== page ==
Thursday, September 4, 2008


I watched Sarah Palin's acceptance speech last night at the Republican National Convention. oh my. She was certainly poised and had a great command of the audience, who were fawning over her. Palin is articulate, witty, and a good dresser - three big plusses in my book.

But . . .

So much of what she said was empty or worse, deceitful. Palin barely mentioned the economy, the war in Iraq, or health care for all of her italk about Obama's lack of substance. She boasted that she had fought against earmarks in Congress, but as governer requested the single largest per capita earmark in U.S. history. She didn't, in fact, say 'no thanks' on the bridge to nowhere until it became clear that it was a nationally unpopular undertaking. she actually called the term "bridge to nowhere" insulting, presumably in reference to the small community of people who lived on the island to which the bridge was being built. this is what they mayor of Ketchikan, the town that would have been the starting point of the bridge, had to say:

"People are learning that she pandered to us by saying, 'I'm for this' ... and then when she found it was politically advantageous for her nationally, abruptly she starts using the very term that she said was insulting,"
Weinstein said.

Her critique of Barack Obama was so familiar - it would be refreshing to hear either side come up with new takes on old issues, or new criticims altogether, which is another sign this campaign has gone on too long - and simultaneously vitriolic and mean-spirited that it was almost painful to watch at times. While i understand the strategy of pointing out your opponent's perceived weaknesses and shortcomings, she seemed to get a great deal of pleasure from tossing pointed barbs at Obama. Her dig about his parting the waters? About the presidential seal that his campaign designed for him? Her insults hurled about not only his job as a community organizer but all community organizers? I mean, really?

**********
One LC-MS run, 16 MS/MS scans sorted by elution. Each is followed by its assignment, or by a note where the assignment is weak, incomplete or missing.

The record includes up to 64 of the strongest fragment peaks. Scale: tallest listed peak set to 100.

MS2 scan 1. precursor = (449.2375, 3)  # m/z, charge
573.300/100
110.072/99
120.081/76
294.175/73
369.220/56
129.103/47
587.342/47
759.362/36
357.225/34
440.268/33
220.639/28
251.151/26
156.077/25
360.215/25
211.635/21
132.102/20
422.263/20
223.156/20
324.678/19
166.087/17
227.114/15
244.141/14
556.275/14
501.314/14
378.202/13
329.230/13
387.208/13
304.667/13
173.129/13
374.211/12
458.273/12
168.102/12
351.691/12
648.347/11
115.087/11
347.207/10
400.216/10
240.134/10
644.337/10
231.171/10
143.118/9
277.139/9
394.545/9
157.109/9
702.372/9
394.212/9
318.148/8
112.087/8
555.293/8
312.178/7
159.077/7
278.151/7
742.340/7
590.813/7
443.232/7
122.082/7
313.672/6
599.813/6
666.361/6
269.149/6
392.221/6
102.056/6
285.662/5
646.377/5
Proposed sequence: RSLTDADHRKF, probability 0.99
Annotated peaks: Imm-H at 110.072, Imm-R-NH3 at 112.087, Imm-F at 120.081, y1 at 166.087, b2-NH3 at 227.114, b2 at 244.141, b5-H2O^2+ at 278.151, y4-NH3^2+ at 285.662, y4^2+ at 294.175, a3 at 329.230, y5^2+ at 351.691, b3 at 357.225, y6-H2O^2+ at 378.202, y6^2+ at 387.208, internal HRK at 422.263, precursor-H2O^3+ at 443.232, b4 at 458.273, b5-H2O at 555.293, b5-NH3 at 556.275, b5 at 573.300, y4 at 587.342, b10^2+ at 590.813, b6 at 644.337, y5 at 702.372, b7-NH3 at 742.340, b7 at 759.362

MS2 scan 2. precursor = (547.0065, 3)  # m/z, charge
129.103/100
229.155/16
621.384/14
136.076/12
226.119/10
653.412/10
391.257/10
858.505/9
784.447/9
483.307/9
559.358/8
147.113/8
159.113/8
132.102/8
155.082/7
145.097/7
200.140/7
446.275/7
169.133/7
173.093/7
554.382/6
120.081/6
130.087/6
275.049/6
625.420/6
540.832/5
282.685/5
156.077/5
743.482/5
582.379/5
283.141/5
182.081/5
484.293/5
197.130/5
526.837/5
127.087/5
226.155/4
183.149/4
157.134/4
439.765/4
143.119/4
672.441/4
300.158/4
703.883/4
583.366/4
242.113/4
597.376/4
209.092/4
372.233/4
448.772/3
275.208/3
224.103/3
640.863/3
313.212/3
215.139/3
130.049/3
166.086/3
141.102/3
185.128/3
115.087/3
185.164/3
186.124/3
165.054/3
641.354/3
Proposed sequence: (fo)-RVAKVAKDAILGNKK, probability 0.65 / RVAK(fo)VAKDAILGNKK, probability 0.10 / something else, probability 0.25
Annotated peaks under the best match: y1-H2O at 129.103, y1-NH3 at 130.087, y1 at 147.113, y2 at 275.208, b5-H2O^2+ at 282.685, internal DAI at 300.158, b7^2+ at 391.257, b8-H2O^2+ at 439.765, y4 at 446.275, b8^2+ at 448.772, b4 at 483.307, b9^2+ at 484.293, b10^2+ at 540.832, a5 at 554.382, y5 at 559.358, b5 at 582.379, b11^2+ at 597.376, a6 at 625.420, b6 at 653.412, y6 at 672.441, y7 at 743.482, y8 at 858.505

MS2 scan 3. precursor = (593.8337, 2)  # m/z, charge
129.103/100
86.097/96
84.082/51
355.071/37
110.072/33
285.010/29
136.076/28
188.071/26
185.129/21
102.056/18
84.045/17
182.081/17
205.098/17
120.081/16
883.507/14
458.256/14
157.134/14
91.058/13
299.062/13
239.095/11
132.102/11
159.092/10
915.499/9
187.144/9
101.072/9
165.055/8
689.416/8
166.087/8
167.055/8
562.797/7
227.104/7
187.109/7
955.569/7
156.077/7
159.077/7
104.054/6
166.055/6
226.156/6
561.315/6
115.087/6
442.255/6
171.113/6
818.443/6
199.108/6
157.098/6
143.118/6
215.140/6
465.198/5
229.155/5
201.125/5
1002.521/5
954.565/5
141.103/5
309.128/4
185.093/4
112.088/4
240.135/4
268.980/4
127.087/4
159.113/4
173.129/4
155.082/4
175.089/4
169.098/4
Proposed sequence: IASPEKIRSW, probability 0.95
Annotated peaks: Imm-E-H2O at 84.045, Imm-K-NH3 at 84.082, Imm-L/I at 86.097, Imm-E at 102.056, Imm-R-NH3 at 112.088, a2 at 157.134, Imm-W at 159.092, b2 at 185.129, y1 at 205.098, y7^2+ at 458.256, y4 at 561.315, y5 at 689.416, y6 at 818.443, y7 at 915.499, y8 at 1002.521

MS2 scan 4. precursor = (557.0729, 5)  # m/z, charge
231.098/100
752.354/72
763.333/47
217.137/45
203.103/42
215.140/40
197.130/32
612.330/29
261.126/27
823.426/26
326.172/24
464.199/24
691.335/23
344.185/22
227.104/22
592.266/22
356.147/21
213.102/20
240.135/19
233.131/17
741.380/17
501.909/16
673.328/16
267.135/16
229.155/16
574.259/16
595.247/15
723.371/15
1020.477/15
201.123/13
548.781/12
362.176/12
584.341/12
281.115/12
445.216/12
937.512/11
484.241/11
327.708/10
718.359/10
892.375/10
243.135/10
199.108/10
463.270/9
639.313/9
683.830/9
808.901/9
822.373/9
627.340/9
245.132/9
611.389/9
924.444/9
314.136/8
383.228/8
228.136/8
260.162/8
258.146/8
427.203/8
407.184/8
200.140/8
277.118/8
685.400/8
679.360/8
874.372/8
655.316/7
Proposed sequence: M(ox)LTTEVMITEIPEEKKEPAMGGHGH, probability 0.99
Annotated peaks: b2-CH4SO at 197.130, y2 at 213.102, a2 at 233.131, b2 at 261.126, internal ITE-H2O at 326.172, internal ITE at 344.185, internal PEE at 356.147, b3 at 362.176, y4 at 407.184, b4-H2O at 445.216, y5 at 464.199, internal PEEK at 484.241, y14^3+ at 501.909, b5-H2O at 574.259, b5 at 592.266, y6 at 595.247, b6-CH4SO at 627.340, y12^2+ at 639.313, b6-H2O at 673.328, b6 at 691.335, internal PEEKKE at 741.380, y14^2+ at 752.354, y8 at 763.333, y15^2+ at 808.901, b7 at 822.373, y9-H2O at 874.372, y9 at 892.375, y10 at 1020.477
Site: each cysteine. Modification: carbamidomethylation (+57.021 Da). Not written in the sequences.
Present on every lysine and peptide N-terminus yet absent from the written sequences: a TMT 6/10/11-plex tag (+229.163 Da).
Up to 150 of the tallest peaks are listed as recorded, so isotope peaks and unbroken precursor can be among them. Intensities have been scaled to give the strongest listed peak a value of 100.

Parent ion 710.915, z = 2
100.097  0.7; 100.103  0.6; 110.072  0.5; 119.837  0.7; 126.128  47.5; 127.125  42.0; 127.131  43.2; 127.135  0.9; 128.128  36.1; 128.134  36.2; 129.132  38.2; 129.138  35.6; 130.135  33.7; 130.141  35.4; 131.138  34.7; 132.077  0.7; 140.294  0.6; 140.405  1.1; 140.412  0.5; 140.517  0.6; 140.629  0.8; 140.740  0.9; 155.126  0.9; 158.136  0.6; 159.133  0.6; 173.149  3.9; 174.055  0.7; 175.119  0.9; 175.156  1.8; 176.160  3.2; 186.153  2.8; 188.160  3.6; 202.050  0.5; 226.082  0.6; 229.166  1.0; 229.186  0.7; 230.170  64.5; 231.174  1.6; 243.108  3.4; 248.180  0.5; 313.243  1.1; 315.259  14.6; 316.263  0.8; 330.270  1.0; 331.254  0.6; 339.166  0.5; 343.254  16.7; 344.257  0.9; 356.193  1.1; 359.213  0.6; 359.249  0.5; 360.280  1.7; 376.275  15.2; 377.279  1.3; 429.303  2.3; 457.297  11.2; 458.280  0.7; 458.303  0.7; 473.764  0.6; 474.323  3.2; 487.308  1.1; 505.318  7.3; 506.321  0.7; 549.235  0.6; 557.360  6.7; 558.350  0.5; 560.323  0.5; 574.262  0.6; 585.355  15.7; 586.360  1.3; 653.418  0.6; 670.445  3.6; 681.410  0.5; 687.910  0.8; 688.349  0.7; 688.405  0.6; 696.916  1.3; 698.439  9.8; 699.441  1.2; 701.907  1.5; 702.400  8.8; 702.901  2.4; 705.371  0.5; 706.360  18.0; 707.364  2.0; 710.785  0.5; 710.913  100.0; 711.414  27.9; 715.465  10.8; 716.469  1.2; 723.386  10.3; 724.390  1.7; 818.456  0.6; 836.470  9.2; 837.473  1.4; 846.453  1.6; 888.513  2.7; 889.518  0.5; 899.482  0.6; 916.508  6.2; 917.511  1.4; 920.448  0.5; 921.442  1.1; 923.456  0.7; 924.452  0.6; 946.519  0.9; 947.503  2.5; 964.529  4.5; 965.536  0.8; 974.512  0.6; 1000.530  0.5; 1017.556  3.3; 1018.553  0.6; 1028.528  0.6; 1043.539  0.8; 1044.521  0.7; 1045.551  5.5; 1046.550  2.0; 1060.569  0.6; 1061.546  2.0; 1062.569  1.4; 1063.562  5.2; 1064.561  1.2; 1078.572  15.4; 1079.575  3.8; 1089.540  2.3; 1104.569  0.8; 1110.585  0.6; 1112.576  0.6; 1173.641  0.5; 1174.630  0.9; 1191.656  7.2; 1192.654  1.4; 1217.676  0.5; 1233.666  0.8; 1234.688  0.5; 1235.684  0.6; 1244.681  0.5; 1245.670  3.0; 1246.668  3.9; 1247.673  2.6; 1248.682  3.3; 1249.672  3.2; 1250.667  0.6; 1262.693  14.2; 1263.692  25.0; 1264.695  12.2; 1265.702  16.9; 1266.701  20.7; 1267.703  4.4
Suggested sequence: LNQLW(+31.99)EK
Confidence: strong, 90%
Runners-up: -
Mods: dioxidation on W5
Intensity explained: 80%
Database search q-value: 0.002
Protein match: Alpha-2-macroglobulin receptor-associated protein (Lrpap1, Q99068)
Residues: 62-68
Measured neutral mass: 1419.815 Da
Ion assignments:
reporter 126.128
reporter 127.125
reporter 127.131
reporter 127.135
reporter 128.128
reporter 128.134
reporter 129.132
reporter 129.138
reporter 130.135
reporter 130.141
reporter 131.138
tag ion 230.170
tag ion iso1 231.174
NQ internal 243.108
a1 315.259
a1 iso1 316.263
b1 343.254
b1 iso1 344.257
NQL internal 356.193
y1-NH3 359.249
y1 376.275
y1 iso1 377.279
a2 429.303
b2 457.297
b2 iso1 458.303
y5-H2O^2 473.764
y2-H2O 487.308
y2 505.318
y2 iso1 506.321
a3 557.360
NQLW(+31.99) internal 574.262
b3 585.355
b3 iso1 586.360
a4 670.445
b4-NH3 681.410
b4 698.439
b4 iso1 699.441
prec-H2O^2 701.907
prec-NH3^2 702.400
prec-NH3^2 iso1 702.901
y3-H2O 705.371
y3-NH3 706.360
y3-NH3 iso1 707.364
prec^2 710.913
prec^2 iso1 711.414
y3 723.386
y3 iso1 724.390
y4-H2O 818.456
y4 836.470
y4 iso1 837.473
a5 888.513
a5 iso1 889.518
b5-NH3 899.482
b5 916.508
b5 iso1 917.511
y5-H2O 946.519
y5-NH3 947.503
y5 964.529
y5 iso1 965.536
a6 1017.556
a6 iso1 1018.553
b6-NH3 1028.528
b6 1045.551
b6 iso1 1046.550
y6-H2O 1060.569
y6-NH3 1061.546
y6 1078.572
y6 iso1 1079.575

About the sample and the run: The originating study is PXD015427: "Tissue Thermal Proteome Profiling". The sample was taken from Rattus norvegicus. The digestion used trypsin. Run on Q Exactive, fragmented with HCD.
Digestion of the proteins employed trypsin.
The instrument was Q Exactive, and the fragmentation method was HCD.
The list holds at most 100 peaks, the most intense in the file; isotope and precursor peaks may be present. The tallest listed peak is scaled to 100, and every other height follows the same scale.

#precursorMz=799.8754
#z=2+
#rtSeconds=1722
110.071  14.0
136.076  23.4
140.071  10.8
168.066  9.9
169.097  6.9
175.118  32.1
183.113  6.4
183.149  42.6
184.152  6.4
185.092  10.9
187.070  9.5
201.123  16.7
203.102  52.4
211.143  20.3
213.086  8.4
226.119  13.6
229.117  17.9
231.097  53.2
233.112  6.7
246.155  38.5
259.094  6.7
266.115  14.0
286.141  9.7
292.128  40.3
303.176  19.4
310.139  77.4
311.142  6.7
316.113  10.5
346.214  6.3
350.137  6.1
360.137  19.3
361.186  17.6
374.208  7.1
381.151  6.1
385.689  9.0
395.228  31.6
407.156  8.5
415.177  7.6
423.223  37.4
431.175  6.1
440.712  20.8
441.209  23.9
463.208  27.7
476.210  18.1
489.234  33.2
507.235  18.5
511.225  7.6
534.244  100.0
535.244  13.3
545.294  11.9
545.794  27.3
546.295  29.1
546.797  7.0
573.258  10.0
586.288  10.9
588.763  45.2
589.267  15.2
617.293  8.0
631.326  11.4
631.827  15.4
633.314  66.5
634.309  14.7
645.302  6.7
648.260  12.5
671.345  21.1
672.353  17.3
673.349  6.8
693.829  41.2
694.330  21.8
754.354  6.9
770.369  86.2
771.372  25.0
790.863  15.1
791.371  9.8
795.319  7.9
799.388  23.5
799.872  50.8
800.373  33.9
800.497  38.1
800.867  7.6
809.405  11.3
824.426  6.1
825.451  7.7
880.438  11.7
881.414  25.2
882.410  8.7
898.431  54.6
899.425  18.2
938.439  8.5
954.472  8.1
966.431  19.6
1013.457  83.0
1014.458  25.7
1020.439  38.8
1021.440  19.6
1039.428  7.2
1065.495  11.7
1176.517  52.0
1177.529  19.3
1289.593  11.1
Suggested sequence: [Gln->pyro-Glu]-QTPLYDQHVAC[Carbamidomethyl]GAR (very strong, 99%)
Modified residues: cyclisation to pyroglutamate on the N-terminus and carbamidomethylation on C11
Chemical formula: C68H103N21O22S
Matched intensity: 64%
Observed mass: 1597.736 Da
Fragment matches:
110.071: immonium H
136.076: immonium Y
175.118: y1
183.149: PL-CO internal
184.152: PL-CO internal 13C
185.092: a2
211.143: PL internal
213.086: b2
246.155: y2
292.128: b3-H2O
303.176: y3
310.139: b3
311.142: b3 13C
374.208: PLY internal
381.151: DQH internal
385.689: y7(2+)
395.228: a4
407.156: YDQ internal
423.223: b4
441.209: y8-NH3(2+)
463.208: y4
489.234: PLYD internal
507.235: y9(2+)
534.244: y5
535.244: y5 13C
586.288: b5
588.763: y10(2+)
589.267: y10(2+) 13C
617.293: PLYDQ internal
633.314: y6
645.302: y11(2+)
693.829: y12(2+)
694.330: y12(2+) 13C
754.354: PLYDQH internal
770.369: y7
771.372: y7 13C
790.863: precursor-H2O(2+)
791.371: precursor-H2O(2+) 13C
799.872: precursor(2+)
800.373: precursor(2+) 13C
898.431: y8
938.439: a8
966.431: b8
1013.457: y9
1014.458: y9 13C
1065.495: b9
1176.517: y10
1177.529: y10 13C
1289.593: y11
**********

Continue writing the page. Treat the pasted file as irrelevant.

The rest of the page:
I think Andrew Romano from Newsweek said it best:

It was short on specifics substance-free. It was largely negative--and while sarcasm works in the moment, it tends to curdle as time goes by. And many of its assaults on Obama's record were misleading.

I'm hopeful that the rhetoric can become increasingly issues-based. Hopeful, but not expectant.
And ready for the upcoming debates . . .


Anna Jordan said...

Fully agree. I found her to be far more articulate than expected and she was definitely more candid and personable than I find McCain.

However, she was definitely lacking on specifics and spent most of her time utilizing negative jargon, and largely, fear based rhetoric. I found her lecture to be less "pro-McCain" and more "anti-Obama" than anything. Which is always disappointing, no matter how qualified or not you are.

Anna Jordan said...

Also... I think you'd like this guy:

I love him!